Consider a hypothetical, in which you have suffered an injury that requires surgery. You undergo the procedure, and after a few days the hospital releases you to go back home.
You think that the worst is behind you. A little recovery time, and you’ll be back to your old self.
But as the days turn into weeks, something still seems wrong. You feel lingering pain at the site of the surgery. Indeed, instead of getting better, it seems to be getting worse. But when you go back to the hospital to inquire about why it is taking so long to fully heal, a doctor reassures you that there is nothing to worry about. He tells you to avoid eating spicy foods. You go along with his instruction.
But the pain persists. It finally reaches the point where you have to miss work and family activities. Even worse, you begin to notice blood in your urine. You go back to the hospital again, but this time an X-ray or an MRI reveals a strange lump inside you. On closer examination, it turns out that the lump” is a surgical sponge. It was left inside you when the surgery was performed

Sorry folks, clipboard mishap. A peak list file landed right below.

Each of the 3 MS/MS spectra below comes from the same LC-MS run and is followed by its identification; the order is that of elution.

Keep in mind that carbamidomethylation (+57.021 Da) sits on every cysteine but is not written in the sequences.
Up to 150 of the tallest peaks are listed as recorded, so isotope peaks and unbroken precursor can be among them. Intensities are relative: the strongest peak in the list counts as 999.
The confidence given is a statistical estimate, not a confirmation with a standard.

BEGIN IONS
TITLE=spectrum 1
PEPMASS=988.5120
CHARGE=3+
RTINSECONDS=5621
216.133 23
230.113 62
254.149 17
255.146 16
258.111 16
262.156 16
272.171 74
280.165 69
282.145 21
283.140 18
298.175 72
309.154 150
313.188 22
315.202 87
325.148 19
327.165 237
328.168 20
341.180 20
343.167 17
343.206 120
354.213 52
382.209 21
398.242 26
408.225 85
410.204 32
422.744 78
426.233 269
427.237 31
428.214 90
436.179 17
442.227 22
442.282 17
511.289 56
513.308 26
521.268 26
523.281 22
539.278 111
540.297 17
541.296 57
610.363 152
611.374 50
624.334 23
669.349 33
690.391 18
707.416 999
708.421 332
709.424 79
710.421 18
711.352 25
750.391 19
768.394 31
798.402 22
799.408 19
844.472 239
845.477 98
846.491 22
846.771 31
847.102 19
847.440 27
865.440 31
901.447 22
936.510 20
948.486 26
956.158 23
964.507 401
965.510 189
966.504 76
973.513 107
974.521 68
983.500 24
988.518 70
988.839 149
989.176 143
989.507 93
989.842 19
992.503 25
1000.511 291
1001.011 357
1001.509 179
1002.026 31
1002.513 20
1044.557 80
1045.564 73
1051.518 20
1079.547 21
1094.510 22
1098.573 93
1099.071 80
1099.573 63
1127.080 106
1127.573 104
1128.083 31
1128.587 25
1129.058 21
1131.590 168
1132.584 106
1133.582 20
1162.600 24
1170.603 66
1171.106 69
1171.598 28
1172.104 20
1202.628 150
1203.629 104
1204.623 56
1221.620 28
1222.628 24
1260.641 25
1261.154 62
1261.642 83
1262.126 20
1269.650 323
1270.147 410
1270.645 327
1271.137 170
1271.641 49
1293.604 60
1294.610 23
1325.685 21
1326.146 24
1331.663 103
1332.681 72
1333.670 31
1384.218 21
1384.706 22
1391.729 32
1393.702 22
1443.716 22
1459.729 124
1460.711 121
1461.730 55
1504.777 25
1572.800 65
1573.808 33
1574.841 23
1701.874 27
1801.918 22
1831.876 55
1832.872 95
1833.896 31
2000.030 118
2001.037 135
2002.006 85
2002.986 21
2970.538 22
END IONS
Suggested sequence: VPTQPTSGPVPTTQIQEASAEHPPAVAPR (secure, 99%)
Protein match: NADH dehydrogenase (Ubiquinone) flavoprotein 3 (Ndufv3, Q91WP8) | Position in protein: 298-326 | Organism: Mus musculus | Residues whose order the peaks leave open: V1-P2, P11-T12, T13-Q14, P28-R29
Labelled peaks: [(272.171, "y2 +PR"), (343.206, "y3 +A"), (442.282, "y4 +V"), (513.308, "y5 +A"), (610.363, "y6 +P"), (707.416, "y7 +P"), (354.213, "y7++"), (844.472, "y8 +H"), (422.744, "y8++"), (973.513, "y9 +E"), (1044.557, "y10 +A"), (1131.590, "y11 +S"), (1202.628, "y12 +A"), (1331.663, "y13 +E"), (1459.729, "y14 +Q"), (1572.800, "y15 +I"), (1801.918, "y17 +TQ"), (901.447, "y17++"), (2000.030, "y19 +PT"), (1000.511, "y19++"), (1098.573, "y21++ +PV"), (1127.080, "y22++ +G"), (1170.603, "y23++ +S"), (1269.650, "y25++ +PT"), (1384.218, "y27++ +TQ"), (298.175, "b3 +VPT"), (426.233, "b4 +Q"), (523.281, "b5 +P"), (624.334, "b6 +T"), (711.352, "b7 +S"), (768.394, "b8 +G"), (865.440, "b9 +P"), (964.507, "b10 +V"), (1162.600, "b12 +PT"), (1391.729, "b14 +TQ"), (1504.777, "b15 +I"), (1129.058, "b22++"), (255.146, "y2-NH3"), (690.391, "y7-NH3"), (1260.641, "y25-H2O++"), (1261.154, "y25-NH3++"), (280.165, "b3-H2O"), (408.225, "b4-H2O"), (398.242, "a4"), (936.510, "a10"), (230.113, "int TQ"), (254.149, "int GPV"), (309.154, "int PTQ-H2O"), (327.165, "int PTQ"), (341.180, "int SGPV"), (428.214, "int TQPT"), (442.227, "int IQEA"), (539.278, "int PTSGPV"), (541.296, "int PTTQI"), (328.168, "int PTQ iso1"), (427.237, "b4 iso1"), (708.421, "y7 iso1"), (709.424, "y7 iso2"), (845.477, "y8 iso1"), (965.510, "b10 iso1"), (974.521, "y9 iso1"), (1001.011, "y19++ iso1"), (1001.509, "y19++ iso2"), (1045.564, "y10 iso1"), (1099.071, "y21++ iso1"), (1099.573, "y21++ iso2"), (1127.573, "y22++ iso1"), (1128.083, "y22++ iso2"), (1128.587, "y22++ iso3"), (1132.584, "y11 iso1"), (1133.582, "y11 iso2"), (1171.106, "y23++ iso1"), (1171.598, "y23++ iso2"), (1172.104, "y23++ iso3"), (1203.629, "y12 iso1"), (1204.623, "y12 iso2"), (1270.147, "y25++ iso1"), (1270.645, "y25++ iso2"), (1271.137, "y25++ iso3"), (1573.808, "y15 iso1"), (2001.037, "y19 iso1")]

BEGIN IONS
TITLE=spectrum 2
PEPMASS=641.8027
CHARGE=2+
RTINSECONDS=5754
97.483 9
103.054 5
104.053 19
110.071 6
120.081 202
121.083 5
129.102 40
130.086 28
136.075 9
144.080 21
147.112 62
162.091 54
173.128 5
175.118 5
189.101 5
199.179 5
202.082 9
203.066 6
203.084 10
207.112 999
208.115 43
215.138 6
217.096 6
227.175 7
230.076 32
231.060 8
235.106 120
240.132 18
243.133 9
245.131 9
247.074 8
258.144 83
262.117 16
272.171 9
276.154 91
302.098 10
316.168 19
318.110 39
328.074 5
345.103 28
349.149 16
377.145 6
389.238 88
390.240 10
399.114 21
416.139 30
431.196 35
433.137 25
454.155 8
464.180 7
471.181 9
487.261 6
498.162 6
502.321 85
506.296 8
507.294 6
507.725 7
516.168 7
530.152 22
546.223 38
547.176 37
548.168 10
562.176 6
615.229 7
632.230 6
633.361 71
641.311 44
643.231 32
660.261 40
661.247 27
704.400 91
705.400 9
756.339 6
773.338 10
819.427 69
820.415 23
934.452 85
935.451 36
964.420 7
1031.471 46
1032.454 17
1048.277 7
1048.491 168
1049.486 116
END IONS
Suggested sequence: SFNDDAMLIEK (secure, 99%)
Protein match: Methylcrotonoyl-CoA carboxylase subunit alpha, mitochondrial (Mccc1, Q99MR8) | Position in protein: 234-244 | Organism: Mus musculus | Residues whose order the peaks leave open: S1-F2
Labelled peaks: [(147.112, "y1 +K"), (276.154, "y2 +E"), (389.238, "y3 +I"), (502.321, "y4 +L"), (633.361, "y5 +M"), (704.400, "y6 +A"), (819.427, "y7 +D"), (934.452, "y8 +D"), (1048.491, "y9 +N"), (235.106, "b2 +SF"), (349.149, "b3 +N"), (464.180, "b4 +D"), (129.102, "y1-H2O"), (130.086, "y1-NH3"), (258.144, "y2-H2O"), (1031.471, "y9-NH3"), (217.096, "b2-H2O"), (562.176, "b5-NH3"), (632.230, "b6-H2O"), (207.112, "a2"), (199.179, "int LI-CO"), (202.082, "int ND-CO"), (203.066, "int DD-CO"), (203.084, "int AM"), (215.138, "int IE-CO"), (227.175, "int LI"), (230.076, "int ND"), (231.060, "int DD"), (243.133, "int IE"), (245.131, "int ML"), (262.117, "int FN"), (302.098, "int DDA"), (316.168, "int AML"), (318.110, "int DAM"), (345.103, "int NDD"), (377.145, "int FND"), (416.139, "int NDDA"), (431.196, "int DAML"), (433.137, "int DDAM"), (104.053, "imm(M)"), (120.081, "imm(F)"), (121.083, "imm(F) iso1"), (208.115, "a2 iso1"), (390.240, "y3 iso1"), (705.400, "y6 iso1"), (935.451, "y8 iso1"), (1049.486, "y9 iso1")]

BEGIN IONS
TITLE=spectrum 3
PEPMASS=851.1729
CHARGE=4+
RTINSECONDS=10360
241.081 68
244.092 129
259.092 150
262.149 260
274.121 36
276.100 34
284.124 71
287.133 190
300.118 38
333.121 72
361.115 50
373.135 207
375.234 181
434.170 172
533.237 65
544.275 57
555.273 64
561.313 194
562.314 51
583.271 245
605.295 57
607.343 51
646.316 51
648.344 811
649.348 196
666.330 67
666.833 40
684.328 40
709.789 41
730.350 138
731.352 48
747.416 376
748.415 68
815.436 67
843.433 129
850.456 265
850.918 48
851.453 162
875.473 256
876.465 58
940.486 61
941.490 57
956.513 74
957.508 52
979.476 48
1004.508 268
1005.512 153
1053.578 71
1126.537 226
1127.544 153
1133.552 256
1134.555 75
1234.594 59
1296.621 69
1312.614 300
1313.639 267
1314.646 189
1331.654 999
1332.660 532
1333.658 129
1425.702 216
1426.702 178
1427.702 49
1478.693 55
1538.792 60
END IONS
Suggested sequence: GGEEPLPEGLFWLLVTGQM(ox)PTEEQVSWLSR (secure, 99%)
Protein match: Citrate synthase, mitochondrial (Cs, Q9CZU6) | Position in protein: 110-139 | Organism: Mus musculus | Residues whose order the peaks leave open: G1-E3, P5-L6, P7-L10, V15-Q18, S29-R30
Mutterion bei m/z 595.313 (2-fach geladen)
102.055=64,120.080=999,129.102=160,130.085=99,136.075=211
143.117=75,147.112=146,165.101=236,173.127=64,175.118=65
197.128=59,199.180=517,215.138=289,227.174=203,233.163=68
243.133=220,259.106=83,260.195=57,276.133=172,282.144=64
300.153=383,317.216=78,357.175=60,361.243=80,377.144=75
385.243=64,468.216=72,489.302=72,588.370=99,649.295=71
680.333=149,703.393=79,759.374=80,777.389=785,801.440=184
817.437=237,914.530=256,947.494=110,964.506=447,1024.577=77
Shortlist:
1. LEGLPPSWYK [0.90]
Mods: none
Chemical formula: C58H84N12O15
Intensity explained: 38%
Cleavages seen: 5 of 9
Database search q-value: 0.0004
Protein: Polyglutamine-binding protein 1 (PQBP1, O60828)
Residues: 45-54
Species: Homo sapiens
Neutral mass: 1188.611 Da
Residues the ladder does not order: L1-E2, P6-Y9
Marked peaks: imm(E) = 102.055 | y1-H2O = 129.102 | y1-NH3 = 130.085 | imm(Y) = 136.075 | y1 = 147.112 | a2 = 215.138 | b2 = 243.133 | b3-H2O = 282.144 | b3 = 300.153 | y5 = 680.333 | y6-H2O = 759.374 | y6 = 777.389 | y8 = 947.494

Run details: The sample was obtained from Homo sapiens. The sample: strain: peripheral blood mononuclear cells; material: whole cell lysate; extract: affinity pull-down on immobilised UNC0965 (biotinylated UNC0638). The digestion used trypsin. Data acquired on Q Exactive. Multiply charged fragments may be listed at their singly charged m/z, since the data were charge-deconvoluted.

You know that is not right. You know that you have suffered harm as a result. But what can you do about it?
What you have just read above is an example, taken from real life, of medical malpractice. And it is not an unusual example. There are many other kinds of medical mistakes that you may experience when you are treated by a doctor or a hospital. They range from the temporarily debilitating to the potentially lethal.
Medical malpractice is something that you can seek financial recovery from, but usually not without a fight. Hospitals and insurers may stand behind a doctor who was negligent, and they will hire attorneys of their own. The government of New York may also impose procedural requirements and restrictions on how you can make a claim.
If you believe that you have been a victim of medical malpractice, you would do well to seek an ally to represent your interests. That is what we at Braunfotel & Frendel do: we are your advocate to vigorously champion your claim, and to deal with the other side in negotiations and in litigation if necessary.
To learn more about how we can help you if you have been injured as a patient, please check our medical malpractice webpage.